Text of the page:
My interested in this novel peaked when I discovered that The Orphan’s Tale is a historical fiction novel, inspired by real life events. True to her word, Jenoff acknowledges in her epilogue that the premise of this book is based on real life subjects and events of this perilous era. Unfortunately, there was an unknown boxcar of ill-fated infants headed for the death camps. In addition, there were Jewish people who were given sanctuary and a place to hide by the travelling circus acts during the war years. It definitely gives more weight to this emotionally moving tale.

Further appeal to The Orphan’s Tale comes out of the friendship that forms and is strengthened as the book progresses between Noa and Astrid. This once pair of strangers, sceptical of one another and guarded in their relationship, eventually become as close as siblings. Their dual narratives allow the secrets that they both hold to slowly unravel, but Jenoff is careful to withhold this until the final moments of the novel. Following the relationship between Noa and Astrid was tumultuous. At first, the two main narrators of this novel seem unlikely to form a bond, Astrid in particular seemed stand-offish but eventually the two come together. The trust, the deep held secrets that are aired, their complicated love lives and their past histories are what make this book a winner in my eyes.

The placement of a circus at the helm of this novel backdrop wise, gives The Orphan’s Tale a unique and original spin, so that it becomes much more than another tale to come out of the war. The scenes involving Astrid, Noa and the rest of the circus performers were very interesting to read and gave me a firm insight into the operations of a circus and how they had to adapt during the war years. It made for some enlightening reading. I often felt very entertained during the circus scenes, as I visualised the circus performances taking place in my own mind.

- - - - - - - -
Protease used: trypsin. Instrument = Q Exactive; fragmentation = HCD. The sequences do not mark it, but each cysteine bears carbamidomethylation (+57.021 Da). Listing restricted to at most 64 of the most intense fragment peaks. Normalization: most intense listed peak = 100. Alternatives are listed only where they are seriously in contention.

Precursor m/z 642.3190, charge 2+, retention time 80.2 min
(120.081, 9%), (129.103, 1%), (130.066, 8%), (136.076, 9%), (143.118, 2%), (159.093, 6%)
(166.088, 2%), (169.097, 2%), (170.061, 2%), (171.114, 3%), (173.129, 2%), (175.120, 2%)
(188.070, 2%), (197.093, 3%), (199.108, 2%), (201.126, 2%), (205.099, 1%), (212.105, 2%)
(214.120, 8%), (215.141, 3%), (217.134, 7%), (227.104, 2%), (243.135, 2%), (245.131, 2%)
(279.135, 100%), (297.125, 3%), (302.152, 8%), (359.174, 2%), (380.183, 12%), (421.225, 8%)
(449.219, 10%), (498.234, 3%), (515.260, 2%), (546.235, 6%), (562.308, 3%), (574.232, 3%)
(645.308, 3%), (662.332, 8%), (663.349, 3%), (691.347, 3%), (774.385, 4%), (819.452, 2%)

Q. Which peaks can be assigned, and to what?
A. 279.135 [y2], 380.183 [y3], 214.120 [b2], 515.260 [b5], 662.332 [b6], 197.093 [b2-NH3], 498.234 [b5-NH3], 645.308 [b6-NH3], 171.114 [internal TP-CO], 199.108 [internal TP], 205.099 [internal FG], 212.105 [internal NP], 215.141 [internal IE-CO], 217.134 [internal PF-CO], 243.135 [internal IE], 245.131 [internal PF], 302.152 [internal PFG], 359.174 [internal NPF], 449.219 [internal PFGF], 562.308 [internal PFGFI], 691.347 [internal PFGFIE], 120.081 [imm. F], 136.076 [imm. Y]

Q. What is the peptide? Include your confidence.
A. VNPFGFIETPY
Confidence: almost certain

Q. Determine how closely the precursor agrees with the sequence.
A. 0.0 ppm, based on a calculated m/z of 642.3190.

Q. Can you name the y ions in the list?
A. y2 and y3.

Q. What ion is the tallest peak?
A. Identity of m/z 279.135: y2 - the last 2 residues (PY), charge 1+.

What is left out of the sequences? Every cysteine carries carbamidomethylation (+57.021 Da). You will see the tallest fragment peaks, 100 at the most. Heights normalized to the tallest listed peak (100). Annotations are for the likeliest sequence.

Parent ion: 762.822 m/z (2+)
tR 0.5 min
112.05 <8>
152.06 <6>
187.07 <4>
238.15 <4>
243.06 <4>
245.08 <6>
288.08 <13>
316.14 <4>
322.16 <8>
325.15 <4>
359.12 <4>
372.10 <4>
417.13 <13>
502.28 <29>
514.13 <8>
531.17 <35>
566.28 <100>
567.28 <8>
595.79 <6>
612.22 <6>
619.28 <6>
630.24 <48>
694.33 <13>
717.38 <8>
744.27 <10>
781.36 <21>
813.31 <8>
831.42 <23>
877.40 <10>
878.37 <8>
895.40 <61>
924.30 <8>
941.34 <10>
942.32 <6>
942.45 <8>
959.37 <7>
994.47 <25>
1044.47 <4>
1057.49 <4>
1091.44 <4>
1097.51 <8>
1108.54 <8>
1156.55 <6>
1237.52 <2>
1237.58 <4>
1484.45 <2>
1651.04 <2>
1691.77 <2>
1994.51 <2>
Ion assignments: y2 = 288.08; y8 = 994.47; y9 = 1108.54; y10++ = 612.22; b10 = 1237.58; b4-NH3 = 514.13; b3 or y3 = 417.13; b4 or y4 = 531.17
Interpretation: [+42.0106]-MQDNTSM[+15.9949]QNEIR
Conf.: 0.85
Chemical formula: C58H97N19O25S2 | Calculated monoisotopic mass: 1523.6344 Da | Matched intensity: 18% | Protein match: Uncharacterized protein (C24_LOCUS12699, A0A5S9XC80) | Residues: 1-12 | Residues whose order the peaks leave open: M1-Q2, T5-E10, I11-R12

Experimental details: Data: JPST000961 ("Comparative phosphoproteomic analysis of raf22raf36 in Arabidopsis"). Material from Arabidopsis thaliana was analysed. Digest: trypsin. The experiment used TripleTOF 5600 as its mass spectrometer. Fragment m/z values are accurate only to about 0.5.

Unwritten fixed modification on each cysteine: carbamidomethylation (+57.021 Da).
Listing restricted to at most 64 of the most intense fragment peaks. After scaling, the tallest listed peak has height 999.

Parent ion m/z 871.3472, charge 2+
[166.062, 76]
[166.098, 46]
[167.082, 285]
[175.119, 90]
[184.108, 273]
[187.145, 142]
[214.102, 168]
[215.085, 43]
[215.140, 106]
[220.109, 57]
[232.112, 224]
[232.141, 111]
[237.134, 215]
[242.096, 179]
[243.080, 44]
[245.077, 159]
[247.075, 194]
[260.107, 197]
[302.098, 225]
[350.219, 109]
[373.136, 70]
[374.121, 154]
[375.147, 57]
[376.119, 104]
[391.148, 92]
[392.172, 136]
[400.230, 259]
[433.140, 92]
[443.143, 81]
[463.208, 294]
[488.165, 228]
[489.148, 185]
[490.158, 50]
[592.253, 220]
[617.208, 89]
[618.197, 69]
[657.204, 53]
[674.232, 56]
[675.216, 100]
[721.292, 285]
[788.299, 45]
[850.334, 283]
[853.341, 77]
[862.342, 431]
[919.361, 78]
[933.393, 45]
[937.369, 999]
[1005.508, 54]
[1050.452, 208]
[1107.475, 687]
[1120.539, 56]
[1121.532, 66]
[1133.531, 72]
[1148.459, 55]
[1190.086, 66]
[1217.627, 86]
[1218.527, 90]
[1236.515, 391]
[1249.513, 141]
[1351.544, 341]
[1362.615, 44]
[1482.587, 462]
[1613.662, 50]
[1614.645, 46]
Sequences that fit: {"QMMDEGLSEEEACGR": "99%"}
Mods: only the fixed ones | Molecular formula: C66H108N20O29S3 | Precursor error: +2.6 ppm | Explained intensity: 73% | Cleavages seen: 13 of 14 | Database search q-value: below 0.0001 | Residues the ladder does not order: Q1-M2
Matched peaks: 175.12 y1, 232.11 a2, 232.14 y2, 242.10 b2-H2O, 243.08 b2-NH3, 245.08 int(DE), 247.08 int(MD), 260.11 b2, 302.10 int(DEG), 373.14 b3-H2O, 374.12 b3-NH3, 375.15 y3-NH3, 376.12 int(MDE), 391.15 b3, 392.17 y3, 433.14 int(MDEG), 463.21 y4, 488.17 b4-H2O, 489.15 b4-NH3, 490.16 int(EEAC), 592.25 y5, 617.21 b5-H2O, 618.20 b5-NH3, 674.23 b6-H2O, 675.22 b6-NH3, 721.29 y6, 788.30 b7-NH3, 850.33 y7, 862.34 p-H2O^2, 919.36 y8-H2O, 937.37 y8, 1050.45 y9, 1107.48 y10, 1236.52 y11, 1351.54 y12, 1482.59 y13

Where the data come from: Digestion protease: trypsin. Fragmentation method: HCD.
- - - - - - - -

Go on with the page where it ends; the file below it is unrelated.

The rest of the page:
There are a number of key themes that run through the veins of this novel, survival and courage first come to my mind when I think of this book. Family and the bonds of friendship that are born through the kind acts of strangers, as well as the self-sacrifice many went through during World War II is important to this book. Jenoff is skilled in her ability to covey the sense of terror, suspense, horror and utter heartbreak that followed this period in history. It is a beautifully rendered tale, in the shadow of such brutal events of a shameful regime.

There is no doubt that the period of World War II has attracted a great deal of material over the decades since its end. Pam Jenoff goes that one step further with her offering, The Orphan’s Tale and presents her audience with a valuable historical fiction novel. This book is very much grounded in a detailed level of research, bringing to light real life events in the format of a compelling fiction novel.
Profile Image for Jennifer Blankfein.
384 reviews654 followers
March 7, 2017
This is a story of two lost souls attempting to survive the War. At sixteen, Noa has already lived a lifetime. She got pregnant by a Nazi soldier, got kicked out of her home, had a baby that was taken from her and was trying to make a living by working in the train station. After coming across a boxcar piled high with Jewish babies she is compelled to rescue one and run away. She calls him Theo and now must find a way to protect him from the Germans. She seeks refuge in the traveling circus where they offer her a job in exchange for room and board.

Astrid, a Jew who grew up performing in the circus, had been married to a German soldier who was ordered by his superiors to get rid of her as the war progressed. Feeling rejected and distraught she returned to her home town but her family was gone. She approached Herr Neuroff the head of the competing circus and he hired her to work, silently agreeing to protect her.

At first, Astrid was not warm and welcoming, but ultimately both girls needed each other. Noa finds love with the son of a Nazi, and Astrid with Peter the political clown in the circus as together they protect and nourish baby Theo and each other while trying to make a life during wartime.

Author, Pam Jenoff, paints the realistic picture of desperation as she shows us how so many people were orphaned, separated from family and committed to making an acceptable life be developing connections, setting goals and being open to falling in love during such desolate and dangerous times. The Orphan’s Tale takes us on a heartbreaking, hopeful, touching and emotional journey; one that is not to be missed.
To see more visit Book Nation by Jen https://booknationbyjen.wordpress.com.
Profile Image for Britany.
968 reviews417 followers
August 8, 2017
WWII Historical fiction AND the circus?!!?!?!

That statement alone should've sealed this book as a quick favorite- so many preconceived check boxes marked off my list of qualities. Needless to say, this one didn't quite hit the mark for me.